|2.5 tons: What a family eats in a year ~1970's|
Thursday, September 4, 2014
Fertilizer Is Not a Dirty Word
High crop yields often come under scrutiny because of the need for fertilizers and the perception of their potential environmental impacts. Newspaper articles, letters, and advertisements from well-intended, but poorly informed, citizens seem to perpetuate old myths and clichés about modern fertilization practices.
The fact is, maintaining food production for the growing world population requires the use of new technology and the intensification of management to grow more food on the existing cropland...and fertilizer is essential for accomplishing this.
Sometimes I get tired of hearing about the negative fertilizer issues that are associated with our abundant, affordable, and nutritious food supply...a truly amazing supply of healthy food that is clearly unprecedented in the history of the world!
Misapplication and misuse of agricultural fertilizers have undoubtedly occurred and their impact on the environment needs to be minimized. But to fairly judge the use of fertilizers, the risks of their use should be compared with their benefits for food production.
I have had people tell me that raising yields with commercial fertilizer is somehow immoral and dangerous for our soils... that strictly organic or specialty products will meet the demand of global food production. You probably know about the “stink test”... that is, when something smells fishy there is usually a reason why! Many of these ideas and claims just don’t pass stink the test.
The time has come for all of us dispel myths about fertilizers and nutrients, and to convey a correct message to a world which is becoming increasingly urbanized and removed from what agricultural production is all about... providing healthy food.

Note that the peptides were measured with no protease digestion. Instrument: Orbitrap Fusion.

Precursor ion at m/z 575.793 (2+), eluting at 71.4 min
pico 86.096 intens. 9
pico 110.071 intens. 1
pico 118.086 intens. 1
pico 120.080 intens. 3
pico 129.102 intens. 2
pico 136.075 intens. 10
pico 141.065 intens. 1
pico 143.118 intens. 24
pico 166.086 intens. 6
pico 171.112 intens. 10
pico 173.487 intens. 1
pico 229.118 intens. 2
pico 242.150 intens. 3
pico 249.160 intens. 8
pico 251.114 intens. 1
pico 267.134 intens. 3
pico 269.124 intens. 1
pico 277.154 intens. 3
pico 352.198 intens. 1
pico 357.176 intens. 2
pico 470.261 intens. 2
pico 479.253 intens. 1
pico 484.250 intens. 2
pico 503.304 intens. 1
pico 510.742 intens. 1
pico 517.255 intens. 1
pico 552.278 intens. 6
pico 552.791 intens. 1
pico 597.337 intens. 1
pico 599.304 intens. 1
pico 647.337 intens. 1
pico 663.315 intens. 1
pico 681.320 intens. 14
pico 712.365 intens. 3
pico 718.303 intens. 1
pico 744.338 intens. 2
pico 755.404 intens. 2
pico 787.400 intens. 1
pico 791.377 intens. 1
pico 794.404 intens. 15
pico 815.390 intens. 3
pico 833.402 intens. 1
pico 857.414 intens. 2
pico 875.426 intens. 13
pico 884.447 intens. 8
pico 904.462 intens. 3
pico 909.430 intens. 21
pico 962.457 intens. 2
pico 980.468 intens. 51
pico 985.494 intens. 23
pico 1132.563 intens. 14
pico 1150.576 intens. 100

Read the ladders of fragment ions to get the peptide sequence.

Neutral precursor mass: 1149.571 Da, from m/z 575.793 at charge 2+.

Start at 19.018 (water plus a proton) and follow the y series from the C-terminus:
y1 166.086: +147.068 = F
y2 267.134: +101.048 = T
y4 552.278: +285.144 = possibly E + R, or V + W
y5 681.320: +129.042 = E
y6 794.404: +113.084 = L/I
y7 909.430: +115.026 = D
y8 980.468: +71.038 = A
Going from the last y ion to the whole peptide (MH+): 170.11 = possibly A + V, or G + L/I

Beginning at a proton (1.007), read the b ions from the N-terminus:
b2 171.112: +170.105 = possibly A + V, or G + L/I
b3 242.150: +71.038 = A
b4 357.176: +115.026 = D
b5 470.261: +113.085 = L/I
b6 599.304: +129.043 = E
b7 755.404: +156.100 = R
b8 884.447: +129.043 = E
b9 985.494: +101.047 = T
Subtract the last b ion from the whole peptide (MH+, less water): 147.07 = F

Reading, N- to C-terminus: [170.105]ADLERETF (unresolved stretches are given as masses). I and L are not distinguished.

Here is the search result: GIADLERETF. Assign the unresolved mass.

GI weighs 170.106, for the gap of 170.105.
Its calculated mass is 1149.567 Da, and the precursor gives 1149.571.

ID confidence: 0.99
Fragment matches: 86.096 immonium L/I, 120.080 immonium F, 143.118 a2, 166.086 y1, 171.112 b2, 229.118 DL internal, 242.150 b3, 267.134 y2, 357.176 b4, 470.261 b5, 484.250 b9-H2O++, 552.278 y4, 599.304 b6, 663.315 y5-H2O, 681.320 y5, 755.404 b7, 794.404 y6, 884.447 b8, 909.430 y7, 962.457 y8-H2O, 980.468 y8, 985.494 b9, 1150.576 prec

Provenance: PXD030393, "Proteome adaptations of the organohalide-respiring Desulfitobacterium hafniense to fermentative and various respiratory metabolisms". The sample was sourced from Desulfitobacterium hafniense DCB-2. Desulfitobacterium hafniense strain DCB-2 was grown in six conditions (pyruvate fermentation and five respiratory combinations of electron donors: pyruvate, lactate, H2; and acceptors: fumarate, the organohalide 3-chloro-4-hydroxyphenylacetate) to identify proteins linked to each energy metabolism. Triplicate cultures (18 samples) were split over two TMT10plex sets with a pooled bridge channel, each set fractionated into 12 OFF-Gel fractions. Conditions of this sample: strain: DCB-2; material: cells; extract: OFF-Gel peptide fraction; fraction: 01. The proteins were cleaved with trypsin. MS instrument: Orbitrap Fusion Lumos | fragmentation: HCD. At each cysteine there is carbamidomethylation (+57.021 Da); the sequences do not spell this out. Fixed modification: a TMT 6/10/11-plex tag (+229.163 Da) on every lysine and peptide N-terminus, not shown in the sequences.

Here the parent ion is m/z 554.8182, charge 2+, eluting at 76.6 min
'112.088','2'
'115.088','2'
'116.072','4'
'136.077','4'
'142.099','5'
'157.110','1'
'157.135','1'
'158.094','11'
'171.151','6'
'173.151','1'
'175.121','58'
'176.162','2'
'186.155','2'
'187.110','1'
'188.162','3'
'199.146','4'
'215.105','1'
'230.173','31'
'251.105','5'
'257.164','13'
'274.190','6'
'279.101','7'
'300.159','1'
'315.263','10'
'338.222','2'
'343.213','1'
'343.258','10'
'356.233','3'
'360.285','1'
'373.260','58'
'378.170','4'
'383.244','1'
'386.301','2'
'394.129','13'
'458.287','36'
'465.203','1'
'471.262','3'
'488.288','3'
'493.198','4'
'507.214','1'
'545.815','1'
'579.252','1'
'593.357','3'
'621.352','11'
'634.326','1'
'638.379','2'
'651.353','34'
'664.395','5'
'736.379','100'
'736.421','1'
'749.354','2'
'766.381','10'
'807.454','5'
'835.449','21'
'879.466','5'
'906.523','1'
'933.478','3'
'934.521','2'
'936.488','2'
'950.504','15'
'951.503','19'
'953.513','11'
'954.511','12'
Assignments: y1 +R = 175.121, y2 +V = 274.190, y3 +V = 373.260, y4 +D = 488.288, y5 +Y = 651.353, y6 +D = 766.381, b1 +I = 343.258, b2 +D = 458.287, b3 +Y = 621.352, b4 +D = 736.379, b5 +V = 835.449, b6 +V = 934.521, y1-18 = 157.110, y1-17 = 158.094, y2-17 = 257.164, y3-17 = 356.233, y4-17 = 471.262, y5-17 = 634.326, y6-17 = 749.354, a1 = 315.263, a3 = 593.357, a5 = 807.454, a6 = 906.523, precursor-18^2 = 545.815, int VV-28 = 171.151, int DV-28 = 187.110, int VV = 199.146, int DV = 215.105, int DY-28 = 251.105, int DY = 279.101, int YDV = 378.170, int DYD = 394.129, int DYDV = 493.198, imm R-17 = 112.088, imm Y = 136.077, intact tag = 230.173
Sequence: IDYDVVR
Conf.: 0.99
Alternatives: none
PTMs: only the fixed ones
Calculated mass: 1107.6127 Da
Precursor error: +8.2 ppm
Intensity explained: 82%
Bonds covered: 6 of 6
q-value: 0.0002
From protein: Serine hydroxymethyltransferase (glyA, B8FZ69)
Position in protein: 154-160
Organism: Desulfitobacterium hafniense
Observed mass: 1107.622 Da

How Does Fertilizer Contribute to the
A survey of U.S. crop production estimated that average corn yields would decline by 40% without N fertilizer. Even greater declines would occur if regular additions of P and K were also halted. Numerous long-term studies have also demonstrated the contributions of fertilizer to sustaining crop yields. For example, long-term studies in Oklahoma show a 40% wheat yield decline would occur without regular N and P additions. A long-term study in Missouri found that 57% of the grain yield was attributable to fertilizer and lime additions. Similarly, long-term trials from Kansas show that 60% of the corn yield was attributable to fertilizer N and P.
Few people appreciate that corn yields have continued to increase in the Corn Belt of the U.S. without a similar increase in N fertilization. In fact, N use efficiency has increased at least 35% in the past 25 years (where less N fertilizer is now required to produce a bushel of grain). Remarkably, more corn is being harvested without increasing N fertilizer application rates. Some of this improvement has also come from modern genetics and improved agronomic management.